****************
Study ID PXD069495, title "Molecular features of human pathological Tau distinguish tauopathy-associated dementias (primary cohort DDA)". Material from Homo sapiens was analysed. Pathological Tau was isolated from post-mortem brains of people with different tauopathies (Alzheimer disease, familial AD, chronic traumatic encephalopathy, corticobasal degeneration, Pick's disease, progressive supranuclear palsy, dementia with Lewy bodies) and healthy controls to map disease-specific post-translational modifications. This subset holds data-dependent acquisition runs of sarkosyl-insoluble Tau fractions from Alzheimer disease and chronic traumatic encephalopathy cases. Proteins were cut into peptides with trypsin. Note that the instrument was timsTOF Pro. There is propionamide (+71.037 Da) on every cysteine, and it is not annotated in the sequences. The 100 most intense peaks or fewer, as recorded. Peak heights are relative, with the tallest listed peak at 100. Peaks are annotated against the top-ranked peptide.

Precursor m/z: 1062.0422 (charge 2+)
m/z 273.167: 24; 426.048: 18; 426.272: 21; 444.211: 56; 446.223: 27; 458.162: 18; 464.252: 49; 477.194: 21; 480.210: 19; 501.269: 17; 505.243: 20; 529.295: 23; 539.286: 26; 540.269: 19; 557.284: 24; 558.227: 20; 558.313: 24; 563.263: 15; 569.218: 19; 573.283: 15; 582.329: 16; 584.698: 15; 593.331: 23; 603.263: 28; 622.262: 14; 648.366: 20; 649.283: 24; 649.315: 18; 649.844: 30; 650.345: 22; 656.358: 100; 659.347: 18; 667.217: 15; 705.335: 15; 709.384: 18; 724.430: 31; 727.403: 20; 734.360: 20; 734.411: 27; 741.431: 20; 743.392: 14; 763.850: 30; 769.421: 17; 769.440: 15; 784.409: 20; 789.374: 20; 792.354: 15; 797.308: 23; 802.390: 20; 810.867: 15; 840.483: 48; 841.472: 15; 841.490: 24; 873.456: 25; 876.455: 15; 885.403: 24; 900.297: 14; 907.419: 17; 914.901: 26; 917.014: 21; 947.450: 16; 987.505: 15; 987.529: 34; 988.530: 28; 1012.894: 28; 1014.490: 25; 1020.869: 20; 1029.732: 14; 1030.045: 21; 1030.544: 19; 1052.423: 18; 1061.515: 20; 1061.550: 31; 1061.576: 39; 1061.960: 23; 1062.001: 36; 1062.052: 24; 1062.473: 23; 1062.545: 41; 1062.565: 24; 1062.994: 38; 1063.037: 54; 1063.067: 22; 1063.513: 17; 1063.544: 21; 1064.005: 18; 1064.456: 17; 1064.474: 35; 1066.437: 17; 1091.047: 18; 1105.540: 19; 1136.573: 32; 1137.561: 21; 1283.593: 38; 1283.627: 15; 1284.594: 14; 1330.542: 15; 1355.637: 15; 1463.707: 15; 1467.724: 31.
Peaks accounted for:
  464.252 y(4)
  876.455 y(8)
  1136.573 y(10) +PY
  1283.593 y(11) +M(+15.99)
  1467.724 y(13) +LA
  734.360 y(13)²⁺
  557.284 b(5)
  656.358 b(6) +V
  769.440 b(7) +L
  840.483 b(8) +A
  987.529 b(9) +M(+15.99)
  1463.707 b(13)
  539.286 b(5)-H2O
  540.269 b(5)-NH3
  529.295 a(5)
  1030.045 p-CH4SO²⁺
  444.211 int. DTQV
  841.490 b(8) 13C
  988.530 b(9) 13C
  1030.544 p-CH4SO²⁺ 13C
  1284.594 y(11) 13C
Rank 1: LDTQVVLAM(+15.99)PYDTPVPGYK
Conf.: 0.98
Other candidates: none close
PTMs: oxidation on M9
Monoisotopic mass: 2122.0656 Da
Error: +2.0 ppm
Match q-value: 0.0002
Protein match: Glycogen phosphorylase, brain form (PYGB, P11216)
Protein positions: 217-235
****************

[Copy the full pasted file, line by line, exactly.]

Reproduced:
Study ID PXD069495, title "Molecular features of human pathological Tau distinguish tauopathy-associated dementias (primary cohort DDA)". Material from Homo sapiens was analysed. Pathological Tau was isolated from post-mortem brains of people with different tauopathies (Alzheimer disease, familial AD, chronic traumatic encephalopathy, corticobasal degeneration, Pick's disease, progressive supranuclear palsy, dementia with Lewy bodies) and healthy controls to map disease-specific post-translational modifications. This subset holds data-dependent acquisition runs of sarkosyl-insoluble Tau fractions from Alzheimer disease and chronic traumatic encephalopathy cases. Proteins were cut into peptides with trypsin. Note that the instrument was timsTOF Pro. There is propionamide (+71.037 Da) on every cysteine, and it is not annotated in the sequences. The 100 most intense peaks or fewer, as recorded. Peak heights are relative, with the tallest listed peak at 100. Peaks are annotated against the top-ranked peptide.

Precursor m/z: 1062.0422 (charge 2+)
m/z 273.167: 24; 426.048: 18; 426.272: 21; 444.211: 56; 446.223: 27; 458.162: 18; 464.252: 49; 477.194: 21; 480.210: 19; 501.269: 17; 505.243: 20; 529.295: 23; 539.286: 26; 540.269: 19; 557.284: 24; 558.227: 20; 558.313: 24; 563.263: 15; 569.218: 19; 573.283: 15; 582.329: 16; 584.698: 15; 593.331: 23; 603.263: 28; 622.262: 14; 648.366: 20; 649.283: 24; 649.315: 18; 649.844: 30; 650.345: 22; 656.358: 100; 659.347: 18; 667.217: 15; 705.335: 15; 709.384: 18; 724.430: 31; 727.403: 20; 734.360: 20; 734.411: 27; 741.431: 20; 743.392: 14; 763.850: 30; 769.421: 17; 769.440: 15; 784.409: 20; 789.374: 20; 792.354: 15; 797.308: 23; 802.390: 20; 810.867: 15; 840.483: 48; 841.472: 15; 841.490: 24; 873.456: 25; 876.455: 15; 885.403: 24; 900.297: 14; 907.419: 17; 914.901: 26; 917.014: 21; 947.450: 16; 987.505: 15; 987.529: 34; 988.530: 28; 1012.894: 28; 1014.490: 25; 1020.869: 20; 1029.732: 14; 1030.045: 21; 1030.544: 19; 1052.423: 18; 1061.515: 20; 1061.550: 31; 1061.576: 39; 1061.960: 23; 1062.001: 36; 1062.052: 24; 1062.473: 23; 1062.545: 41; 1062.565: 24; 1062.994: 38; 1063.037: 54; 1063.067: 22; 1063.513: 17; 1063.544: 21; 1064.005: 18; 1064.456: 17; 1064.474: 35; 1066.437: 17; 1091.047: 18; 1105.540: 19; 1136.573: 32; 1137.561: 21; 1283.593: 38; 1283.627: 15; 1284.594: 14; 1330.542: 15; 1355.637: 15; 1463.707: 15; 1467.724: 31.
Peaks accounted for:
  464.252 y(4)
  876.455 y(8)
  1136.573 y(10) +PY
  1283.593 y(11) +M(+15.99)
  1467.724 y(13) +LA
  734.360 y(13)²⁺
  557.284 b(5)
  656.358 b(6) +V
  769.440 b(7) +L
  840.483 b(8) +A
  987.529 b(9) +M(+15.99)
  1463.707 b(13)
  539.286 b(5)-H2O
  540.269 b(5)-NH3
  529.295 a(5)
  1030.045 p-CH4SO²⁺
  444.211 int. DTQV
  841.490 b(8) 13C
  988.530 b(9) 13C
  1030.544 p-CH4SO²⁺ 13C
  1284.594 y(11) 13C
Rank 1: LDTQVVLAM(+15.99)PYDTPVPGYK
Conf.: 0.98
Other candidates: none close
PTMs: oxidation on M9
Monoisotopic mass: 2122.0656 Da
Error: +2.0 ppm
Match q-value: 0.0002
Protein match: Glycogen phosphorylase, brain form (PYGB, P11216)
Protein positions: 217-235